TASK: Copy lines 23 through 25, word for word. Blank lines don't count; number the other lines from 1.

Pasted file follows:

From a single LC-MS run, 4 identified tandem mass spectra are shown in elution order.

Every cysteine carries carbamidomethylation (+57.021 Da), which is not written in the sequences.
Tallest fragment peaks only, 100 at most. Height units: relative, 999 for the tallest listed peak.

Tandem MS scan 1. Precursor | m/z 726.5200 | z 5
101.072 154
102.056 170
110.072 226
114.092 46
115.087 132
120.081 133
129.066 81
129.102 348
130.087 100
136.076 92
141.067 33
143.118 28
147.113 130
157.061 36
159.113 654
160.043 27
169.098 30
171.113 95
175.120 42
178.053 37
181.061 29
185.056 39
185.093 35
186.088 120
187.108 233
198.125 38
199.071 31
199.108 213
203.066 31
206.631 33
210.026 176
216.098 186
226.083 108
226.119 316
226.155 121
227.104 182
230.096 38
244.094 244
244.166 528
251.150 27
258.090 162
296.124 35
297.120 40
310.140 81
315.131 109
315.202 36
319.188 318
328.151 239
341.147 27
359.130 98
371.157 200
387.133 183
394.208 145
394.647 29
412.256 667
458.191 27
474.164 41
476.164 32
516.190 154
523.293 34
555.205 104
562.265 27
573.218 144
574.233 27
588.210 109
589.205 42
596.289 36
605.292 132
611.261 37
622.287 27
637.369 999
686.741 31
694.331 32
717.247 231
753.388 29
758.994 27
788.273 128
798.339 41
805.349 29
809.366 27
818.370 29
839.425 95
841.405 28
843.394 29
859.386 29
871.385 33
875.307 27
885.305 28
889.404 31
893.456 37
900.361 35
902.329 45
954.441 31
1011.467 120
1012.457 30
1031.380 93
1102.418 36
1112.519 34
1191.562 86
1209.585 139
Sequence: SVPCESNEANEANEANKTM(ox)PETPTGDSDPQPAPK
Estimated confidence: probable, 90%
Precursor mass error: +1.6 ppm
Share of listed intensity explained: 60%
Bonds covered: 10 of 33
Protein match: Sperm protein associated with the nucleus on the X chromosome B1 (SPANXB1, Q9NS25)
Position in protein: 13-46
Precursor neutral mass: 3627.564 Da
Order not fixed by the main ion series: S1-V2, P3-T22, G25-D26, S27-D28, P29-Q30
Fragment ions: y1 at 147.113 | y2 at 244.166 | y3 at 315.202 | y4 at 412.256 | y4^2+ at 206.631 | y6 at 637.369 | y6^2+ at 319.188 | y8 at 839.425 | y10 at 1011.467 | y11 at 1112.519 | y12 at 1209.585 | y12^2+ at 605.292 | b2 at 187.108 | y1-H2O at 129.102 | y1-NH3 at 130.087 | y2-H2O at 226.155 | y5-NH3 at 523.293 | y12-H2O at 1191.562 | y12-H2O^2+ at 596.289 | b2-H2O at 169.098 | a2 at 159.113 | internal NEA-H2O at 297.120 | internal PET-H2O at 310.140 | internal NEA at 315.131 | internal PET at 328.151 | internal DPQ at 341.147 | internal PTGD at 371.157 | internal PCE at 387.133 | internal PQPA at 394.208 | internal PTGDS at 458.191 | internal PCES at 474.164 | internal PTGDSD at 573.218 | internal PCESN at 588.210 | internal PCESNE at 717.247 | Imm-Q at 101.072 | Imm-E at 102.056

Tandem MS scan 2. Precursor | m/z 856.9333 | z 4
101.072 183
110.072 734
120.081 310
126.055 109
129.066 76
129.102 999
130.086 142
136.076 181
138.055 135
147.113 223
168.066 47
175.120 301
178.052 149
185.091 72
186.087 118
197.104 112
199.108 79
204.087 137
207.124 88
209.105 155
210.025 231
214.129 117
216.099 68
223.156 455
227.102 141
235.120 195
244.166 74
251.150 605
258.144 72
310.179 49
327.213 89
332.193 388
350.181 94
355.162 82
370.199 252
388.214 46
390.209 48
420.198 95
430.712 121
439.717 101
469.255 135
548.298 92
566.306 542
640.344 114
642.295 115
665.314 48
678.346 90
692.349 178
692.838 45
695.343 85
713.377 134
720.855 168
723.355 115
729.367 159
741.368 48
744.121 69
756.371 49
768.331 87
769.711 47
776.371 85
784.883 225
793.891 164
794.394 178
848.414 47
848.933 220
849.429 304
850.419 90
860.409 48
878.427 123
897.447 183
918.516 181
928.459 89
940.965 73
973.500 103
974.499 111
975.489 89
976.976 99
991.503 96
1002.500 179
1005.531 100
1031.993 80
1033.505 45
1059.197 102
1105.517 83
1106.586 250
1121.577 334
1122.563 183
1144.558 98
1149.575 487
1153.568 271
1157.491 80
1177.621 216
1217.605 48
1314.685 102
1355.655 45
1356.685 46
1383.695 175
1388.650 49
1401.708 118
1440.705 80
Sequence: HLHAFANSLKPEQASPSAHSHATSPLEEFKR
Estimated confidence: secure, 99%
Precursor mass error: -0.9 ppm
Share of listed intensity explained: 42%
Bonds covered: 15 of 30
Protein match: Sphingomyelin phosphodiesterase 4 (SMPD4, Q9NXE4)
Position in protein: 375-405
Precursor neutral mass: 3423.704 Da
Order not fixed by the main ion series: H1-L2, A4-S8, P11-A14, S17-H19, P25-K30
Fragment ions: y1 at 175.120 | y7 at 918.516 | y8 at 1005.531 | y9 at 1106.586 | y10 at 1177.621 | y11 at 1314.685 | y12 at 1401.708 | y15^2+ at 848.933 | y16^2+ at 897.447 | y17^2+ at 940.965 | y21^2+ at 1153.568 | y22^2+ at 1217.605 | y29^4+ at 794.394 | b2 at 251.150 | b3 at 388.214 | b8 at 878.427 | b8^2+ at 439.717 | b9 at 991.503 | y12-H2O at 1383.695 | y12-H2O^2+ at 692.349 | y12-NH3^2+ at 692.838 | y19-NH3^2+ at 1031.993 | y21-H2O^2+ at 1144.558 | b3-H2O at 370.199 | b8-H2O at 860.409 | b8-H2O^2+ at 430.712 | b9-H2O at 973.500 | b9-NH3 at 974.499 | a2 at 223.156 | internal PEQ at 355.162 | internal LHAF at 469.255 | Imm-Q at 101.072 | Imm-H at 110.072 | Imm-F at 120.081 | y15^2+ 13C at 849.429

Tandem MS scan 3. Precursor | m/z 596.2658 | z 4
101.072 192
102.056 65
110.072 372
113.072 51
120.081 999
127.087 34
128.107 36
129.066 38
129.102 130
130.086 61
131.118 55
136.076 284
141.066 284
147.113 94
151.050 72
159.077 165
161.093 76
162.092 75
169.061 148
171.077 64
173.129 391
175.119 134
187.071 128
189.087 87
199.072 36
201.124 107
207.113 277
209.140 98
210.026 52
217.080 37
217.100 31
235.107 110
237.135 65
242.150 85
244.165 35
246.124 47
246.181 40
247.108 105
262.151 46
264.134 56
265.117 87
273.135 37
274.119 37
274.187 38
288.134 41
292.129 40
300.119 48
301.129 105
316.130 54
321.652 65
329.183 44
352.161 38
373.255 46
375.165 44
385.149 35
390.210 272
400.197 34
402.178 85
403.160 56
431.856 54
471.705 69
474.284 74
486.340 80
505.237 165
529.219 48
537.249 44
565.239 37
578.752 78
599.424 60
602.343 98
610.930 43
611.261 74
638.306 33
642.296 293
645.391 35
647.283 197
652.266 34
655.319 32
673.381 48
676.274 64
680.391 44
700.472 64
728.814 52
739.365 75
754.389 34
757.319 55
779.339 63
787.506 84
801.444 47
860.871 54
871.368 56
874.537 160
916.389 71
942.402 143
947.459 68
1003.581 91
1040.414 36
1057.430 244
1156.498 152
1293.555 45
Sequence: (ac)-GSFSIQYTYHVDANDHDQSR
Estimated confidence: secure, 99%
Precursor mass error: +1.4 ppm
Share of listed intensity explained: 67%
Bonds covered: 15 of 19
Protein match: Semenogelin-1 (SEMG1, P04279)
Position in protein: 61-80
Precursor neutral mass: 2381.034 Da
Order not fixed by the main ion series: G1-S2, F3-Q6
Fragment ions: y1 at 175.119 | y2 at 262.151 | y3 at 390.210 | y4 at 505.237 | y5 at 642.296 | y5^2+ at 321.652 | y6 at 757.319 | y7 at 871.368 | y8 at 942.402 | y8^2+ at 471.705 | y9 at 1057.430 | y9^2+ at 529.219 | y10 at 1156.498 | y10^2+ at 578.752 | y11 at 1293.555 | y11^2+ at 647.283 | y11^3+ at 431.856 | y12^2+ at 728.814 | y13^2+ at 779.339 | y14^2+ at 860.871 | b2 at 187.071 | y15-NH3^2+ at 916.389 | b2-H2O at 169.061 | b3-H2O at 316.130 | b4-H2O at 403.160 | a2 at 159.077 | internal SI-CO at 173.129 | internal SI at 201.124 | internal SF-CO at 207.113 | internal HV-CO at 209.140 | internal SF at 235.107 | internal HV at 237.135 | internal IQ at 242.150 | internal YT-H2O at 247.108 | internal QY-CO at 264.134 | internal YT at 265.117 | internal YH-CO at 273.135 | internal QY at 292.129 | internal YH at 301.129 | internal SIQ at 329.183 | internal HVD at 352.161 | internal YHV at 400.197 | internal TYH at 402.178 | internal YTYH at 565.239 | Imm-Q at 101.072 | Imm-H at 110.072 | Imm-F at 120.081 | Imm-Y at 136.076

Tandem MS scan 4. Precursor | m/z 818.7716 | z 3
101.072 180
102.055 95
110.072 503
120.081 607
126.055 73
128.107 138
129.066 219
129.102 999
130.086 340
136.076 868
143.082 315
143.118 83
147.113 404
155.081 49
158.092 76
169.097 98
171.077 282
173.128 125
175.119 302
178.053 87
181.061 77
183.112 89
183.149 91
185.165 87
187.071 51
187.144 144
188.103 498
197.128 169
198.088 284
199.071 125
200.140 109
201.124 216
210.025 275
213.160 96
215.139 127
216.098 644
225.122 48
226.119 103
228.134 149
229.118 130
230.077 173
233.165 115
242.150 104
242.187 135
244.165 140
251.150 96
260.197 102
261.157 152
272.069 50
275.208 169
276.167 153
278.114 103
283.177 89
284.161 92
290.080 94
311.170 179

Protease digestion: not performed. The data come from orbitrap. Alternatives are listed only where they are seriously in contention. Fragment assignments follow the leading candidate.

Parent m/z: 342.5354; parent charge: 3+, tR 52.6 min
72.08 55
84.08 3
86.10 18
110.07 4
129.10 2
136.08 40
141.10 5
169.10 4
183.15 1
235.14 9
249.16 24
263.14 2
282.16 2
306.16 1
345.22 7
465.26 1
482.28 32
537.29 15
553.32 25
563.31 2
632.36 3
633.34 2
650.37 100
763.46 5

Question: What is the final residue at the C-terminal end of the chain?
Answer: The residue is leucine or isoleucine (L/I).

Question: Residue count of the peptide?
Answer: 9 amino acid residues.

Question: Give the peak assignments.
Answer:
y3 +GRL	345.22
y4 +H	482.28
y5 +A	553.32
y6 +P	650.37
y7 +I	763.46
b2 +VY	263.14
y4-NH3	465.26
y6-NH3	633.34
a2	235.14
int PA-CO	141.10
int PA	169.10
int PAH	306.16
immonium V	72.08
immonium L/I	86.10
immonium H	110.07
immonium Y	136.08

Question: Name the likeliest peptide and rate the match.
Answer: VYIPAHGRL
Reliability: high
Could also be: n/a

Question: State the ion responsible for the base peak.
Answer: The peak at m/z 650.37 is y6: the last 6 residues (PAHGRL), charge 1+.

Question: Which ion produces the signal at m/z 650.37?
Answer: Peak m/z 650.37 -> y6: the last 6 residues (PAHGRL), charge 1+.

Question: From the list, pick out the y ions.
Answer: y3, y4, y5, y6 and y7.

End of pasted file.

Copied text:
175.120 42
178.053 37
181.061 29